Notes on recent games: nifty little experiments
Monday, June 10, 2019
Tagged: reviews, mountain, alt-frequencies, fugue in void
Fugue in Void
Expectations count. When you fire this up, it opens with a langorously slow zoom into an abstract monochrome worldscape. I stared at it. I wiggled the joystick. I went and got a glass of water. It was still zooming. It was pretty, but, like, was the game broken? I killed the process.
Then I looked back at the Steam page, which says: "The game starts with a 10 minute intro." Geez, if I'd known that... To be clear, this is my fault for projecting my expectations onto the work. I should have been willing to say "What is happening is the thing that is happening" and then settle back to watch.
Anyhow. This work will make more sense if you view it as coming from the demoscene rather than the indie game world. (I have no idea if the creator knows this.) The noninteractive opening would be at home in any demoparty. The body of the work has the mode of a walking sim (with slivers of game trope) (pressure plates open doors), but it remains a piece about visual experience rather than world interaction. Specifically, a world of overwhelming concrete architecture, abstract sculpture, and blown-out visual contrast. The style has turned up before (e.g. NaissanceE) but I enjoyed being able to take it in without annoying platforming goals.
Not a recent game, of course. I picked up the iOS version this month for no particular reason.
The followup Everything rather eclipsed Mountain, because Everything is larger (by definition!) and also has structure to make a gaming audience feel at home. But Mountain offers as much charm for its size. I have never before said "Why, yes, I do sometimes feel like a mountain floating in the void, trying to serenely meditate on the universe, and then a washing machine or a stapler or something flies out of the void and sticks to me, you know what I mean?" But now that you ask, the answer is yes, I do. It's a remarkably cogent question considering that the game asks it nonverbally. And it's reassuring to consider that the stapler will quietly decay. Someday it will be gone, even as more objective noise flies out of the void towards me.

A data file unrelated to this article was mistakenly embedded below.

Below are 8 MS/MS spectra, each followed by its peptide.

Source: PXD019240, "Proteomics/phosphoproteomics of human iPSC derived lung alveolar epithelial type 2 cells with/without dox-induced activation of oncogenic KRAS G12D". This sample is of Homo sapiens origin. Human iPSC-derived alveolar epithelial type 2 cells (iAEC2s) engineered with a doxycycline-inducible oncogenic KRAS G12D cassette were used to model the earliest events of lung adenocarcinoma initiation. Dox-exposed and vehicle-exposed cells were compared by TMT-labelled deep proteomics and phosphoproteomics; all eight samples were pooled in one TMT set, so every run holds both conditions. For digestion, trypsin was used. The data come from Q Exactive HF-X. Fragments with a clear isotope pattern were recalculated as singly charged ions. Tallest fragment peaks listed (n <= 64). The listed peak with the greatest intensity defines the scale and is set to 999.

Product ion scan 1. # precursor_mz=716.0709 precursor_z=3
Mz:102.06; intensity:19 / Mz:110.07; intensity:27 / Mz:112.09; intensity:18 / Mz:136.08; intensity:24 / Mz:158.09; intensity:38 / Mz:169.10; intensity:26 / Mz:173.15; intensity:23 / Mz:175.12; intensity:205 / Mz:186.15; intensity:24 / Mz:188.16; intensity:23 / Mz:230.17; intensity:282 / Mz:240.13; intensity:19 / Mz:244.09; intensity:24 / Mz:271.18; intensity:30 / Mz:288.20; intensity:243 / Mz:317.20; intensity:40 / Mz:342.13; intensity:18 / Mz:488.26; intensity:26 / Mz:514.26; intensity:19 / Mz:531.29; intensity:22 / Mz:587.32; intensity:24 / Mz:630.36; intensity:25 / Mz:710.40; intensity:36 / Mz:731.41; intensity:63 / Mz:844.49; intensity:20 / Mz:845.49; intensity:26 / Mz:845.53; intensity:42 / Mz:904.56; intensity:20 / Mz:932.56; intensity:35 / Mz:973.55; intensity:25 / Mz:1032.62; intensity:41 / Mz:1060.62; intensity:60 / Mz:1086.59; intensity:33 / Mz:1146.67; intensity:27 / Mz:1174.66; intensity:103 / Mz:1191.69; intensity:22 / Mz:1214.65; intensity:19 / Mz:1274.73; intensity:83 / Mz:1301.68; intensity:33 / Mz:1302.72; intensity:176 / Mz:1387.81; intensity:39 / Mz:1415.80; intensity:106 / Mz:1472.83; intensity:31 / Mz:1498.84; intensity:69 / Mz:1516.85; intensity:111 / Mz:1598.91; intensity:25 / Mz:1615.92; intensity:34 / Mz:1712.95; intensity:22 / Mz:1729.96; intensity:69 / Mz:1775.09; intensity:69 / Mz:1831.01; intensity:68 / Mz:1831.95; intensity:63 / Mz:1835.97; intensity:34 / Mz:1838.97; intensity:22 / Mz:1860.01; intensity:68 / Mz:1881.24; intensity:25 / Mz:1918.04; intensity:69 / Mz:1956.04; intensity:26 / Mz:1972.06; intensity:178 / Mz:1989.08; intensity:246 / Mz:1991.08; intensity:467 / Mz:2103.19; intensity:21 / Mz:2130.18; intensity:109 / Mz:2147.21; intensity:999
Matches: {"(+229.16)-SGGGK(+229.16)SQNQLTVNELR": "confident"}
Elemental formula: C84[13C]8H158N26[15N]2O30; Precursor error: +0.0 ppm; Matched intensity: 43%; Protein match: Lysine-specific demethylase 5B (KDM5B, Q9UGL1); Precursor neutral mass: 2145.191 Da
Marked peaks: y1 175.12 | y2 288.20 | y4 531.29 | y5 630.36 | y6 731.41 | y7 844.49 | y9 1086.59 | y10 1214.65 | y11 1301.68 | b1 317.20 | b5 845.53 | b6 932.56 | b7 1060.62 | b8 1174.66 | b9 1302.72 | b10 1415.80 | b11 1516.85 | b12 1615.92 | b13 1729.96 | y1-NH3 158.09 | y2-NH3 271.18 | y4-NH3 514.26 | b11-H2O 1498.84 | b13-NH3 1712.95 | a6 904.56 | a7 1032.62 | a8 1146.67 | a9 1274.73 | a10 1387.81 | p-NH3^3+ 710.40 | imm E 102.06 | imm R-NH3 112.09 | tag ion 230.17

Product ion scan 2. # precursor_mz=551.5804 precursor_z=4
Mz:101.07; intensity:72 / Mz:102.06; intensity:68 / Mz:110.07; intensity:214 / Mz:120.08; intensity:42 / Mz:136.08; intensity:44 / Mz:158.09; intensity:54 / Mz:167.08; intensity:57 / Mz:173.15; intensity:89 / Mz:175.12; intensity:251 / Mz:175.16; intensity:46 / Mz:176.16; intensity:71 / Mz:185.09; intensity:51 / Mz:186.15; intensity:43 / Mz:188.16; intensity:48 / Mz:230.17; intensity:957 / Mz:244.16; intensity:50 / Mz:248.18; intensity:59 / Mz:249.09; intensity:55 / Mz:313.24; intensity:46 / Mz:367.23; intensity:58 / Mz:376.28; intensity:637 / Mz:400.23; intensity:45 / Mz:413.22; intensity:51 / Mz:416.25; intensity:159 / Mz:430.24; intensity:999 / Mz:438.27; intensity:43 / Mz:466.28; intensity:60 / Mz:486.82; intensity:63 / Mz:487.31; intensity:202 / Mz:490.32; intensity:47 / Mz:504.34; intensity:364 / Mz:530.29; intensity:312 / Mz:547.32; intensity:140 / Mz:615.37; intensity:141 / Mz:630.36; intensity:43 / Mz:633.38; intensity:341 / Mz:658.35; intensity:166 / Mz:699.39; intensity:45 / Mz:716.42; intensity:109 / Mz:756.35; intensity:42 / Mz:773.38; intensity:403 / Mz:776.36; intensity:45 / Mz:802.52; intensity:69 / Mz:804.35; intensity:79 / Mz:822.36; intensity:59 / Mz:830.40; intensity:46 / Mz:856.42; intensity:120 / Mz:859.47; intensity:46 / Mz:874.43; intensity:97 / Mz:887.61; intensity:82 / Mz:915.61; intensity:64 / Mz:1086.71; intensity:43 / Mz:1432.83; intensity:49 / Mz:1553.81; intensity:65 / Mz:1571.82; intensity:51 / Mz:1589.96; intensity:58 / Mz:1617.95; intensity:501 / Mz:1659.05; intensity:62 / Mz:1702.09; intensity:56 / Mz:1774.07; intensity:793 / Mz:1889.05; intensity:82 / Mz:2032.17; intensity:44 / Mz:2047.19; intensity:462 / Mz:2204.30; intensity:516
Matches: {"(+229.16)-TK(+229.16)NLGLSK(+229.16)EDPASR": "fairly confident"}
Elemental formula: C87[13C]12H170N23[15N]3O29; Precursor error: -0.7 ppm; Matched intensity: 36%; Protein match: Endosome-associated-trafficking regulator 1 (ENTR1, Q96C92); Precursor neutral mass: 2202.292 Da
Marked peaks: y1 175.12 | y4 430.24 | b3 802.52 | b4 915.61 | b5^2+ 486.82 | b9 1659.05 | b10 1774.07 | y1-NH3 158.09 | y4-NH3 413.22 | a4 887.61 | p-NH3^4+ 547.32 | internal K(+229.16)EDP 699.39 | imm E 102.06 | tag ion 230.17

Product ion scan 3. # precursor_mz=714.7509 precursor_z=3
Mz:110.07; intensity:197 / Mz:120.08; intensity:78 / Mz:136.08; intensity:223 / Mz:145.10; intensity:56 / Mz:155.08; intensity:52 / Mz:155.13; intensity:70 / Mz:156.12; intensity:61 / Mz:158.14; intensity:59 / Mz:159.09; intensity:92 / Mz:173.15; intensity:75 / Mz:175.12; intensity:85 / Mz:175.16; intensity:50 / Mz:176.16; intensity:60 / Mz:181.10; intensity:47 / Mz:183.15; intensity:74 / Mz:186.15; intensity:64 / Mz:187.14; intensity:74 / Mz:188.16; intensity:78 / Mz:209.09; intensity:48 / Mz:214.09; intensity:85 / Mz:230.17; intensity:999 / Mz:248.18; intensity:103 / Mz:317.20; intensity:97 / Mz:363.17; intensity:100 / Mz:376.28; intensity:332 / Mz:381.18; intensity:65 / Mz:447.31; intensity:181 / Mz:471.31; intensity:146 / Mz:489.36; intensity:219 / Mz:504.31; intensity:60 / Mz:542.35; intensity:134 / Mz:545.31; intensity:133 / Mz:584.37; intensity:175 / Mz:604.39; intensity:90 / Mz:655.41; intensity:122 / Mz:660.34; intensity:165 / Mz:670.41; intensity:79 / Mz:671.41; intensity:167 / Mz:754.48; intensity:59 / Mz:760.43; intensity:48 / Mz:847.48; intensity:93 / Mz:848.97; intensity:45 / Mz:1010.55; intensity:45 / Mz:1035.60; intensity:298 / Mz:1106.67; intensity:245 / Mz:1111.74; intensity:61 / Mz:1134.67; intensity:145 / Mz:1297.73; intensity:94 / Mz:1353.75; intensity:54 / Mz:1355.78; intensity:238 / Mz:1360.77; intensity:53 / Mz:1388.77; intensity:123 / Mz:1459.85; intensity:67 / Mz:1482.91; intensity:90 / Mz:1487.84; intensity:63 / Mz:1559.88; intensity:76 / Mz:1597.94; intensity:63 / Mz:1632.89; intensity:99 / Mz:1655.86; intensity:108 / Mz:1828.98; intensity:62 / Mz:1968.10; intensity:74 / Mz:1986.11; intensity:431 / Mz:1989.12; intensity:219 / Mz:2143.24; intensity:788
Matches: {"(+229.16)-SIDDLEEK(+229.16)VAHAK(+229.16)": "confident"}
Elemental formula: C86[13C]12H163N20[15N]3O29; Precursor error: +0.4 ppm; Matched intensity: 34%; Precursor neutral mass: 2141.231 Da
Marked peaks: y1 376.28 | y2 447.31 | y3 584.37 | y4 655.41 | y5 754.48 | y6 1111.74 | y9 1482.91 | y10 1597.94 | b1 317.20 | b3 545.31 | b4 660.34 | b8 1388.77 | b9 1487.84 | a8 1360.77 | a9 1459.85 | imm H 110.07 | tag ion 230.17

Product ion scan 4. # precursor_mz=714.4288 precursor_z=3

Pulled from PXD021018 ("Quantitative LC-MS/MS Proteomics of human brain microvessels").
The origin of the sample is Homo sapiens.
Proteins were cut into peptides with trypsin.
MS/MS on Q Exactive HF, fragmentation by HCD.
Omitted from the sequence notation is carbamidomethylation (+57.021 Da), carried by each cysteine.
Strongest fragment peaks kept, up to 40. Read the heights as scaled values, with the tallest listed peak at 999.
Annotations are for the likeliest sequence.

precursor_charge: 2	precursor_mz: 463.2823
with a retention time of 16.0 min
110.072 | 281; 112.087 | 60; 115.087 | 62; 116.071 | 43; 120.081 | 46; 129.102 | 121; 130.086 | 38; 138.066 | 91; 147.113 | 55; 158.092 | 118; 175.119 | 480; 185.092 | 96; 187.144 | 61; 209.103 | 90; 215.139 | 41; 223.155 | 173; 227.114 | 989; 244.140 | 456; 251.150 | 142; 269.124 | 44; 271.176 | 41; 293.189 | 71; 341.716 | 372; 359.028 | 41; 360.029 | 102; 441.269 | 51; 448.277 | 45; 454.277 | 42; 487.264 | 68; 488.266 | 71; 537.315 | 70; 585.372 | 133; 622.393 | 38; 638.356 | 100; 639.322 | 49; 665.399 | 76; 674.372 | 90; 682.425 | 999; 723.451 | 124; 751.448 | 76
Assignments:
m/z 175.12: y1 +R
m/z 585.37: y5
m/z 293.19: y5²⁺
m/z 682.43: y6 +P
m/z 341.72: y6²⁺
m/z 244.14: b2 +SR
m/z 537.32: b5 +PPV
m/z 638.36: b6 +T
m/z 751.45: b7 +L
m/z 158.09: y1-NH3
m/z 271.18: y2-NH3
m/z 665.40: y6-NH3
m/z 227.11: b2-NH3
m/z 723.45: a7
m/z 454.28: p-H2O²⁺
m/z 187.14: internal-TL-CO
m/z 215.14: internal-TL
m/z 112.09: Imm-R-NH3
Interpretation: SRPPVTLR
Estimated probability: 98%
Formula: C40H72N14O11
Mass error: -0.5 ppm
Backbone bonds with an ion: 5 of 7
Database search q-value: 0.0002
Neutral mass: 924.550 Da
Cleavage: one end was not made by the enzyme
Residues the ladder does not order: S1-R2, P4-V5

I left the game running for a while, and when I came back, the mountain was gone. Now I've started over, and I have to keep the tablet nearby and take a look now and then. Well played. Hey, look, there's cake.
A game about radio stations with a genuinely awesome interface gimmick. You listen to broadcaster audio tracks in real time, flipping channels at will. Your only mode of interaction is to record a clip from one station and then play it as a "listener call-in" to another station. This gives you a broad range of action without the awful pit-traps of free text or speech input. Nice clear authoring model, too. And fully voiced for both game outputs and player "inputs"!
To keep the script under control, it's a time-loop game; you get three minutes on every channel and then the world resets. The writers decided to make the story about the time loop -- a natural (perhaps inevitable) interplay of form and content.
The problem is, there's no room to set up an actual conflict here. It's a vague "public debate about the time loop". Newscasters say politicians are for and against it, talk-radio hosts discuss dissent, pop DJs mention the upcoming vote. Conspiracy jocks insinuate that the loop has already started (which of course it has). But there's no actual debate. It's an unsubtle Brexit riff, but Brexit shorn of racism, nationalism, health care, banking, and the Irish border -- i.e., nothing about Brexit at all, nor any other current issue.
So it's fluff, yes, but by the same token it's broadly-drawn and a lot of fun to listen to. The voice talent are all having a great time. It's an easy play-through; very short overall, and the script gives you plenty of nudges about what you should be doing. Very much worth a run just to see how the gimmick plays.
(Big bonus points for supporting accessibility for visually impaired players.)